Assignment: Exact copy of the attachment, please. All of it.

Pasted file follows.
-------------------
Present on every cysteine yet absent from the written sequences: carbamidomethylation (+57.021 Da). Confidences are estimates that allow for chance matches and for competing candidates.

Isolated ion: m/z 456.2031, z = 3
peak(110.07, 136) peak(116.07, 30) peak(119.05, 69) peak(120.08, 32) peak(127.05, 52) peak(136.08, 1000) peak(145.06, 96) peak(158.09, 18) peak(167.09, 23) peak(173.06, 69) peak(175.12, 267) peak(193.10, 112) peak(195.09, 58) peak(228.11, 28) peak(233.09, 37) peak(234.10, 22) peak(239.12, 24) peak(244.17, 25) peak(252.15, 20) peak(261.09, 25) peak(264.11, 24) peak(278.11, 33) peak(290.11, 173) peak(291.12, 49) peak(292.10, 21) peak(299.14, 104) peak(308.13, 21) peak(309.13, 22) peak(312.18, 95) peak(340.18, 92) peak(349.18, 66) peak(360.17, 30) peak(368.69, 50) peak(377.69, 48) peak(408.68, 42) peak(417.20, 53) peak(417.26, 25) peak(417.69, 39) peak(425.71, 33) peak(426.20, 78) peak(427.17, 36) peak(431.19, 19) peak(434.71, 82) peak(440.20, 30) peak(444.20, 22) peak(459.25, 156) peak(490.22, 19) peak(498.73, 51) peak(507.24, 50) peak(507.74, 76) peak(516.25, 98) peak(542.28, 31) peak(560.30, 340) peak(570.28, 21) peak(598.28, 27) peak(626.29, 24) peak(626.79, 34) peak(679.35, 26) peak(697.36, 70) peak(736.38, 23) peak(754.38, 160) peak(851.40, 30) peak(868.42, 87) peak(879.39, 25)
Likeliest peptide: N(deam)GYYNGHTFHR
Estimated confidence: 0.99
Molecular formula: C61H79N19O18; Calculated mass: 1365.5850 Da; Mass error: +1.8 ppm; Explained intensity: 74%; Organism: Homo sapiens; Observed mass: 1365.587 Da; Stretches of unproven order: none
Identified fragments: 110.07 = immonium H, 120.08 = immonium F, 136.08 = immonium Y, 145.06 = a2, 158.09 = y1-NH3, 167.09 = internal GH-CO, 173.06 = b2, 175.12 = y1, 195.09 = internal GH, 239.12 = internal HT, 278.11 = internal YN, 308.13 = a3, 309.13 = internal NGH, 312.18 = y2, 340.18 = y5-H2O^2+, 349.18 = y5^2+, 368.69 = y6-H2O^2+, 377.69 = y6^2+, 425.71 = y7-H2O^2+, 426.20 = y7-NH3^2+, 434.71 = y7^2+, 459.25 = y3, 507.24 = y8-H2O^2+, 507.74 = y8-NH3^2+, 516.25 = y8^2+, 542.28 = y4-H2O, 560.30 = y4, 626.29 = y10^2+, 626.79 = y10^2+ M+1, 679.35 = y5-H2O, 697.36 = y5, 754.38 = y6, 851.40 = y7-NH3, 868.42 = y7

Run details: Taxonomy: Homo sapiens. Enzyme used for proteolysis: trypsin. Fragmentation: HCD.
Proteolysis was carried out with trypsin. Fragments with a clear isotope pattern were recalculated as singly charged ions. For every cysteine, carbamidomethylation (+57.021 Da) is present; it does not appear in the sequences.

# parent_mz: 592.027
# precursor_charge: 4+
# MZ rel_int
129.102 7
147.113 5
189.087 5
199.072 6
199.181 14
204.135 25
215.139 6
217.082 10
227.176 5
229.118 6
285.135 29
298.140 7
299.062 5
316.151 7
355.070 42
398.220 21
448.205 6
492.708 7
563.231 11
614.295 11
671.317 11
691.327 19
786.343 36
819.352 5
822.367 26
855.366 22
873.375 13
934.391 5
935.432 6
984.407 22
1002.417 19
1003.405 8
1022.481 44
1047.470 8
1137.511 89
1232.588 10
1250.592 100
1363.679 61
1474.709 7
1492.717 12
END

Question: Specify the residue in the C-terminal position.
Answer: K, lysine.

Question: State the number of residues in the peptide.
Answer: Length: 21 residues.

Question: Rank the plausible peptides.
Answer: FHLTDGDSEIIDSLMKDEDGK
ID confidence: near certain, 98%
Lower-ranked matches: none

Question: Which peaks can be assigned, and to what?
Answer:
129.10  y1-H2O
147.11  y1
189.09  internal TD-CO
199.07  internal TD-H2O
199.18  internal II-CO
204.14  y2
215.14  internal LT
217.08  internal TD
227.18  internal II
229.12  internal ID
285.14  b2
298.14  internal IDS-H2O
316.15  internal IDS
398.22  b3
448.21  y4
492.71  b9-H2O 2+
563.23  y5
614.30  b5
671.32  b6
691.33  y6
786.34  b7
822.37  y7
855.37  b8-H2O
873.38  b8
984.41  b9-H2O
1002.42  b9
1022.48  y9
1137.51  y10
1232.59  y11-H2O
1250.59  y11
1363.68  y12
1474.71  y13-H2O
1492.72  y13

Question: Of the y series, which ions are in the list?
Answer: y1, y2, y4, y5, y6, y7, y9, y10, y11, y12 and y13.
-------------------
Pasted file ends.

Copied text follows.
Present on every cysteine yet absent from the written sequences: carbamidomethylation (+57.021 Da). Confidences are estimates that allow for chance matches and for competing candidates.

Isolated ion: m/z 456.2031, z = 3
peak(110.07, 136) peak(116.07, 30) peak(119.05, 69) peak(120.08, 32) peak(127.05, 52) peak(136.08, 1000) peak(145.06, 96) peak(158.09, 18) peak(167.09, 23) peak(173.06, 69) peak(175.12, 267) peak(193.10, 112) peak(195.09, 58) peak(228.11, 28) peak(233.09, 37) peak(234.10, 22) peak(239.12, 24) peak(244.17, 25) peak(252.15, 20) peak(261.09, 25) peak(264.11, 24) peak(278.11, 33) peak(290.11, 173) peak(291.12, 49) peak(292.10, 21) peak(299.14, 104) peak(308.13, 21) peak(309.13, 22) peak(312.18, 95) peak(340.18, 92) peak(349.18, 66) peak(360.17, 30) peak(368.69, 50) peak(377.69, 48) peak(408.68, 42) peak(417.20, 53) peak(417.26, 25) peak(417.69, 39) peak(425.71, 33) peak(426.20, 78) peak(427.17, 36) peak(431.19, 19) peak(434.71, 82) peak(440.20, 30) peak(444.20, 22) peak(459.25, 156) peak(490.22, 19) peak(498.73, 51) peak(507.24, 50) peak(507.74, 76) peak(516.25, 98) peak(542.28, 31) peak(560.30, 340) peak(570.28, 21) peak(598.28, 27) peak(626.29, 24) peak(626.79, 34) peak(679.35, 26) peak(697.36, 70) peak(736.38, 23) peak(754.38, 160) peak(851.40, 30) peak(868.42, 87) peak(879.39, 25)
Likeliest peptide: N(deam)GYYNGHTFHR
Estimated confidence: 0.99
Molecular formula: C61H79N19O18; Calculated mass: 1365.5850 Da; Mass error: +1.8 ppm; Explained intensity: 74%; Organism: Homo sapiens; Observed mass: 1365.587 Da; Stretches of unproven order: none
Identified fragments: 110.07 = immonium H, 120.08 = immonium F, 136.08 = immonium Y, 145.06 = a2, 158.09 = y1-NH3, 167.09 = internal GH-CO, 173.06 = b2, 175.12 = y1, 195.09 = internal GH, 239.12 = internal HT, 278.11 = internal YN, 308.13 = a3, 309.13 = internal NGH, 312.18 = y2, 340.18 = y5-H2O^2+, 349.18 = y5^2+, 368.69 = y6-H2O^2+, 377.69 = y6^2+, 425.71 = y7-H2O^2+, 426.20 = y7-NH3^2+, 434.71 = y7^2+, 459.25 = y3, 507.24 = y8-H2O^2+, 507.74 = y8-NH3^2+, 516.25 = y8^2+, 542.28 = y4-H2O, 560.30 = y4, 626.29 = y10^2+, 626.79 = y10^2+ M+1, 679.35 = y5-H2O, 697.36 = y5, 754.38 = y6, 851.40 = y7-NH3, 868.42 = y7

Run details: Taxonomy: Homo sapiens. Enzyme used for proteolysis: trypsin. Fragmentation: HCD.
Proteolysis was carried out with trypsin. Fragments with a clear isotope pattern were recalculated as singly charged ions. For every cysteine, carbamidomethylation (+57.021 Da) is present; it does not appear in the sequences.

# parent_mz: 592.027
# precursor_charge: 4+
# MZ rel_int
129.102 7
147.113 5
189.087 5
199.072 6
199.181 14
204.135 25
215.139 6
217.082 10
227.176 5
229.118 6
285.135 29
298.140 7
299.062 5
316.151 7
355.070 42
398.220 21
448.205 6
492.708 7
563.231 11
614.295 11
671.317 11
691.327 19
786.343 36
819.352 5
822.367 26
855.366 22
873.375 13
934.391 5
935.432 6
984.407 22
1002.417 19
1003.405 8
1022.481 44
1047.470 8
1137.511 89
1232.588 10
1250.592 100
1363.679 61
1474.709 7
1492.717 12
END

Question: Specify the residue in the C-terminal position.
Answer: K, lysine.

Question: State the number of residues in the peptide.
Answer: Length: 21 residues.

Question: Rank the plausible peptides.
Answer: FHLTDGDSEIIDSLMKDEDGK
ID confidence: near certain, 98%
Lower-ranked matches: none

Question: Which peaks can be assigned, and to what?
Answer:
129.10  y1-H2O
147.11  y1
189.09  internal TD-CO
199.07  internal TD-H2O
199.18  internal II-CO
204.14  y2
215.14  internal LT
217.08  internal TD
227.18  internal II
229.12  internal ID
285.14  b2
298.14  internal IDS-H2O
316.15  internal IDS
398.22  b3
448.21  y4
492.71  b9-H2O 2+
563.23  y5
614.30  b5
671.32  b6
691.33  y6
786.34  b7
822.37  y7
855.37  b8-H2O
873.38  b8
984.41  b9-H2O
1002.42  b9
1022.48  y9
1137.51  y10
1232.59  y11-H2O
1250.59  y11
1363.68  y12
1474.71  y13-H2O
1492.72  y13

Question: Of the y series, which ions are in the list?
Answer: y1, y2, y4, y5, y6, y7, y9, y10, y11, y12 and y13.